3 Crucial Tips for Cinematic Authors

Okay guys, so our last FMX 2016 article covered some specific tips to consider when creating characters for your films. Now we’re going to look at some general story creation advice that you should keep in mind from conception to final product. Ready? Here comes some more lightning quick tips expanded on from advice given by FMX speaker Christopher Lockhart in his lecture Could Your Story be a Movie?:

Make the conflict life or death for your protagonist

So rule number one in story creation is: there has to be a conflict. That’s pretty clear, because if there were no conflict, no struggles or challenges for your characters to overcome, you really wouldn’t be telling a story, but more like an amusing anecdote. However, you can’t simply tack on any type of conflict to create a successful story. It must be something that is viewed by your character as a “life or death” situation. Now, obviously, this doesn’t have to be taken literally – to have your character’s life on the line is one of the more extreme conflict situation examples – but the situation has to be taken seriously by your protagonist, it has to be something that she feels will rock her world to the foundation if she can’t overcome it. Let’s look at a few examples:
In Arthur Christmas (spoiler alert!) the conflict arises when Arthur decides to take it upon himself to get a forgotten gift to a little girl on christmas eve. Our protagonist is consumed by a passion to see this mistake set right, and it means everything to him to make sure that every single child has a present from Santa under the tree on Christmas morning. The other elves (and Clauses) see the problem as trivial, and really, it is… but not to Arthur. It’s life or death to him, and that’s what makes our film as charming and exciting as it is.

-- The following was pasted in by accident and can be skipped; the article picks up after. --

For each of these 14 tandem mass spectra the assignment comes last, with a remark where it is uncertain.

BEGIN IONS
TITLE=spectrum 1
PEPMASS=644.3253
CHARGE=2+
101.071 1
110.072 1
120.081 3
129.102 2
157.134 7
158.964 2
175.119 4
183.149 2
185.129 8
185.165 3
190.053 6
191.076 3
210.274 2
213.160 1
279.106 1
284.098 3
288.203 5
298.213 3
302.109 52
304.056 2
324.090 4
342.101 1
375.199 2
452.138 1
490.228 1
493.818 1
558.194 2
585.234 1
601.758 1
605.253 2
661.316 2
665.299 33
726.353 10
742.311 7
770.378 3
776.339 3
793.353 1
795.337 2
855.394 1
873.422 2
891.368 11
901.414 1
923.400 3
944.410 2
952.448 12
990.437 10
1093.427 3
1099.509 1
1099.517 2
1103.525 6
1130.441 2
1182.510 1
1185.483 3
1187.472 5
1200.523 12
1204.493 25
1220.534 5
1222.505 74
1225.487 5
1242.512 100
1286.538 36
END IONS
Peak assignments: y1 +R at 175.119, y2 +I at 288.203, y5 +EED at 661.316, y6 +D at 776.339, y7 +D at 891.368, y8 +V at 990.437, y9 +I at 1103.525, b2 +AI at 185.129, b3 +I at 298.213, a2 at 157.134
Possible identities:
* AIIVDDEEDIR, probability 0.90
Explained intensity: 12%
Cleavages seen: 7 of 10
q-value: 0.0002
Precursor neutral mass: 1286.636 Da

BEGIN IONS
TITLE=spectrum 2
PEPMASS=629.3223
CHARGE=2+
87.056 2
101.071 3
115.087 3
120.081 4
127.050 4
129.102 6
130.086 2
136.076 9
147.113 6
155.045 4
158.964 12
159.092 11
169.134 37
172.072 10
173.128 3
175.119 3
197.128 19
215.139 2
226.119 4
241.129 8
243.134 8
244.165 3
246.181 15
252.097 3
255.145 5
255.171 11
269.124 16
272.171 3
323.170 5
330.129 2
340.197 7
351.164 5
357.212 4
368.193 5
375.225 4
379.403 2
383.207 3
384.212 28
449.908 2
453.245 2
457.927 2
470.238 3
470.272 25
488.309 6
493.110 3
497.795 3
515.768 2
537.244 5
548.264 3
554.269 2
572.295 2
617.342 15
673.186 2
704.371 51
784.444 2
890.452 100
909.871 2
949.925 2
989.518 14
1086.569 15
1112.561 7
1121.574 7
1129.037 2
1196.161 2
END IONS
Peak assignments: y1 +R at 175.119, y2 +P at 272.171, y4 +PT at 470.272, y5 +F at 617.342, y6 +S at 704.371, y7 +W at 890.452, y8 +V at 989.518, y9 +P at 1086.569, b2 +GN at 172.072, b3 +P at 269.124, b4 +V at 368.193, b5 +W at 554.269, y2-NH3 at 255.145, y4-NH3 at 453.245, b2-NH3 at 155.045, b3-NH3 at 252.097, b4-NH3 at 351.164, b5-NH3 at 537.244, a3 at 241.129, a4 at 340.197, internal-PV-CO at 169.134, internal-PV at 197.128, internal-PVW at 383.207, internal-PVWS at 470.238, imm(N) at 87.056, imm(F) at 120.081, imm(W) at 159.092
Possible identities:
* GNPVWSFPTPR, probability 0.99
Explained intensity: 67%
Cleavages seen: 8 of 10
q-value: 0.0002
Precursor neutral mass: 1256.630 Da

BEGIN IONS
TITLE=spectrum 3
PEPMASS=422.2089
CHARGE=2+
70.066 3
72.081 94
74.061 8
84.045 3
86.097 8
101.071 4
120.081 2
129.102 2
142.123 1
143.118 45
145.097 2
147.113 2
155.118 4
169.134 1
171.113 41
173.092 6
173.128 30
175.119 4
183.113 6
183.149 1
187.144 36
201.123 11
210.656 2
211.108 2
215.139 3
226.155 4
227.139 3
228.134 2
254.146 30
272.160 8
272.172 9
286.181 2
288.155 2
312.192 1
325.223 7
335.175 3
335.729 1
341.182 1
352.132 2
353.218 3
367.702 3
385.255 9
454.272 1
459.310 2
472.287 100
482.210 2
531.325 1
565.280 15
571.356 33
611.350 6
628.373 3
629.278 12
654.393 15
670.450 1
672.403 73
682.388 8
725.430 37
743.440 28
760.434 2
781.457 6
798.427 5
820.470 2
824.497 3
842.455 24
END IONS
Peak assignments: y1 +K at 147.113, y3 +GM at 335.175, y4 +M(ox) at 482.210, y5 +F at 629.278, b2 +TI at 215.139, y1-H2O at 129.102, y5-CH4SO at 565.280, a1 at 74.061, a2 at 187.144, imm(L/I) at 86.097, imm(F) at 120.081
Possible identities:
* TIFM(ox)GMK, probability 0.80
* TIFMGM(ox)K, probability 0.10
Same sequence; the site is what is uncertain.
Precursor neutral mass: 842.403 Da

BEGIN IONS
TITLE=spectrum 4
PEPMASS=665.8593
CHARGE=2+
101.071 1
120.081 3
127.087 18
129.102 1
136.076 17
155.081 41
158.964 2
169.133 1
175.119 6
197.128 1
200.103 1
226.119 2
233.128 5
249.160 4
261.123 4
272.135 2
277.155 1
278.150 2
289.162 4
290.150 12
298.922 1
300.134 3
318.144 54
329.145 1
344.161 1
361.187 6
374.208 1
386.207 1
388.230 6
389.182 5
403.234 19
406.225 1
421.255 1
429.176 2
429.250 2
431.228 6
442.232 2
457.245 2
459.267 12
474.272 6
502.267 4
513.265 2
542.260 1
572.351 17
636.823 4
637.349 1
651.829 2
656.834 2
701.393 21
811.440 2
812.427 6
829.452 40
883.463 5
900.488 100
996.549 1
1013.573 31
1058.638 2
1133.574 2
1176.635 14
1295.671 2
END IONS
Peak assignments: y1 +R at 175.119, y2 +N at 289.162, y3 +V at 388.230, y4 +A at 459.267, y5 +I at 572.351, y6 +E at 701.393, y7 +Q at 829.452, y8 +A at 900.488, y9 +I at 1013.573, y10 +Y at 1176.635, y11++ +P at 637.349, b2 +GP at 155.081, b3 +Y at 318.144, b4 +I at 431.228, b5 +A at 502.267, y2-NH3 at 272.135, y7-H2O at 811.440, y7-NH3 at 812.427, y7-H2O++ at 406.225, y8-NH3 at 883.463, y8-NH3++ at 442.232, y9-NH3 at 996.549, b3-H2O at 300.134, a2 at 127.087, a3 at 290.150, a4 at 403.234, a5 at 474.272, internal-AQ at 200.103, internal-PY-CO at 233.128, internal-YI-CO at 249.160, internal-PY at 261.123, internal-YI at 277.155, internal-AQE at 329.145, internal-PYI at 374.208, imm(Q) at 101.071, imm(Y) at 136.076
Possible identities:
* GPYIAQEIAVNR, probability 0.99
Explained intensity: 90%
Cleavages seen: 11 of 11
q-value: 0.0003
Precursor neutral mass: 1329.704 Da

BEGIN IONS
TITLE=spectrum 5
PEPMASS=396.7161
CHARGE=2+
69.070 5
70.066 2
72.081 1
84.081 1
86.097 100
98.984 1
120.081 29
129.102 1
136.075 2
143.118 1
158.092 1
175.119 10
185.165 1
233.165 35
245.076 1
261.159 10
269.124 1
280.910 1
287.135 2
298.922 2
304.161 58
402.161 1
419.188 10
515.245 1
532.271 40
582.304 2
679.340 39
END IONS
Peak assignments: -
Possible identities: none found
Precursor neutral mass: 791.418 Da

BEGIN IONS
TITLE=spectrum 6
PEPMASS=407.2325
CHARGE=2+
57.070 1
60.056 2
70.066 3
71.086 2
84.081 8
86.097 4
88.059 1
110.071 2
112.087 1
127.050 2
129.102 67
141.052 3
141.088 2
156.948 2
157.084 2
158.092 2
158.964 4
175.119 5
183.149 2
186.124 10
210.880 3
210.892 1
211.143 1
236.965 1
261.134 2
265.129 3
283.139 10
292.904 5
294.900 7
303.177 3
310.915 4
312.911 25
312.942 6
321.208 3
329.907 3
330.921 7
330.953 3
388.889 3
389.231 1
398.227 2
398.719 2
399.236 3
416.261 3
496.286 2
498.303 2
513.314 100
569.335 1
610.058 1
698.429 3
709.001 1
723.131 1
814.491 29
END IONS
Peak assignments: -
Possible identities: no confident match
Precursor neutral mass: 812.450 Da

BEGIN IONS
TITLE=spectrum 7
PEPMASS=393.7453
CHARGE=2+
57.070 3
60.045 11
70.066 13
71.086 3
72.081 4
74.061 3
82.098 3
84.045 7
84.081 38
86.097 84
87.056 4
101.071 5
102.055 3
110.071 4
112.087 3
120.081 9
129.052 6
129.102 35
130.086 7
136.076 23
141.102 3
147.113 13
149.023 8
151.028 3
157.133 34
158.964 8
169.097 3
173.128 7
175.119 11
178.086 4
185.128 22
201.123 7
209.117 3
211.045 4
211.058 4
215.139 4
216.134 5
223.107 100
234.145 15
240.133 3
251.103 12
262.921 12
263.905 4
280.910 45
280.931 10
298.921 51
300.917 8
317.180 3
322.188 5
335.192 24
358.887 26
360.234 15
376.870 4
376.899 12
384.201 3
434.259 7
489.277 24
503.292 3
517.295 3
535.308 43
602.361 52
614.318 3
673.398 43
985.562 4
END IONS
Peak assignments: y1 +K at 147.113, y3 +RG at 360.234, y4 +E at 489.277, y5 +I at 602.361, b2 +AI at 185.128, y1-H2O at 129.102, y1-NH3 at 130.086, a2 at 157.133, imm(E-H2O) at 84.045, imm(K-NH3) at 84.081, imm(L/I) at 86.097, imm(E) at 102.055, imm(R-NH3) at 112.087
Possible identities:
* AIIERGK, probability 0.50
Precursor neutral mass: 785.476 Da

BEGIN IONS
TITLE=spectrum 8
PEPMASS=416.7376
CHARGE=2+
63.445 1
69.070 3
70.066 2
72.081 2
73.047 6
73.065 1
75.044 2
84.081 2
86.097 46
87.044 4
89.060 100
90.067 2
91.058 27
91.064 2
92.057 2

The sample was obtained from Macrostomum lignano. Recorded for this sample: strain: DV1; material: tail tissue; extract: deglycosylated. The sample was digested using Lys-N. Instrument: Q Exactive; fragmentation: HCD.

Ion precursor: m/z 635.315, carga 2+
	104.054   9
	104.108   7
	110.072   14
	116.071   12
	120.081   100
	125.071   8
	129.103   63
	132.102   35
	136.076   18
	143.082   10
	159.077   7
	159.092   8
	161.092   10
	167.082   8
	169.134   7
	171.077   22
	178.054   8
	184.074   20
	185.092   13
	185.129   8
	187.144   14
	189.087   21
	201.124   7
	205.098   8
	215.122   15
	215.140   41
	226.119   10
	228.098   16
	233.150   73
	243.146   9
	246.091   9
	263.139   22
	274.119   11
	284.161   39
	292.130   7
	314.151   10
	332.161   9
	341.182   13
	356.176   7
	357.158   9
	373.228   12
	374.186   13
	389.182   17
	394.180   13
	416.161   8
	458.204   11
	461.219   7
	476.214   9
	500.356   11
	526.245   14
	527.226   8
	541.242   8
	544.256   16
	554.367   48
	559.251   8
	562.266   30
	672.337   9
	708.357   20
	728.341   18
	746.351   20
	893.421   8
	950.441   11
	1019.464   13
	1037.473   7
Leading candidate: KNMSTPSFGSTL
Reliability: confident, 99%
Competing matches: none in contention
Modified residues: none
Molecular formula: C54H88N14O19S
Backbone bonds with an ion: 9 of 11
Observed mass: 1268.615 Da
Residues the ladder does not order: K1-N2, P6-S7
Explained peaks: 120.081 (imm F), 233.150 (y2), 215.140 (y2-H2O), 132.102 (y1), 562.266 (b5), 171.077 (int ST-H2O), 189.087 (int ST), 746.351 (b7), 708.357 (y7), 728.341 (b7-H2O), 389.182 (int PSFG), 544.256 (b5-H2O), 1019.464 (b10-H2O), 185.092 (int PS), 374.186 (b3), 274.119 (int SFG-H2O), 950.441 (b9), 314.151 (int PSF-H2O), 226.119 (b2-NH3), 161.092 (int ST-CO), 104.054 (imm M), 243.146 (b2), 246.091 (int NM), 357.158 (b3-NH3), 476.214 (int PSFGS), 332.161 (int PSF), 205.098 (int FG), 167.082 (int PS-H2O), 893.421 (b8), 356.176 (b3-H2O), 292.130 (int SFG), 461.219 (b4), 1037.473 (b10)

In Shrek (again, spoiler alert… but who hasn’t seen Shrek?) he goes on a journey to rescue a princess to try and get his swamp back (this is the first conflict) and then ends up falling in love with Fiona and crashes the wedding to get her back (that is the second conflict). Both are life and death to him – both consume his world (of course, the second trumps the first, as he risks losing his home for a chance at love). If Shrek didn’t take getting his land back seriously or if he didn’t charge into the cathedral with such vehemence, the story would have fallen flatter than a scrap of cardboard.
The main point here is simply: Story is drama and drama is conflict. It is the key to your whole film and if it’s not taken seriously by the author and the characters, it leaves the audience with essentially nothing to hold on to.

Have a cause and effect for each story element

Nothing irks me more when watching a film or reading a book than when a solution, conflict, or new world rule seems to come out of midair. You can probably think back to a moment where you were pleasantly (or mediocrely perhaps) enjoying a story when Wham! something just came out of nowhere that left you screaming (at your screen) “What? But that doesn’t make any sense!” And if you controlled the urge to throw your book or television out of the window and continued to stick with the story until the end (unless it was a rare twist that somehow came seamlessly together by the conclusion) you were probably left with a feeling of annoyance, being cheated out of what could have otherwise been a great experience. Of course, there are many factors that could leave one feeling let down at the end of a film, but this one is truly a literary sin. Absolutely no story element should just come out of the blue. There can be surprises and twists that are revealed in a way that doesn’t explain them until a later point in time, but they must be grounded in the already established world rules. That is, the author needs to know exactly why and how such twists can come about and the audience must be given a satisfactory answer to their inevitable questions – or else be left with a mystery that fits to the tone of the film. There should be an established chain of cause and effect for every story element. For a story to flow, this chain is necessary. Disjointed elements will only take the audience (or reader) out of the story experience and leave them with an aura of frustration instead of that satisfied “wow”, “awesome”, “ahhhhh” feeling most good storytellers strive for. So, when you’re writing your script, book, whatever… constantly ask yourself, “Does this fit with my story? How can I introduce this? Okay, I need this event to happen, but what could cause it?” and you’ll end up with a much more intact product at the end.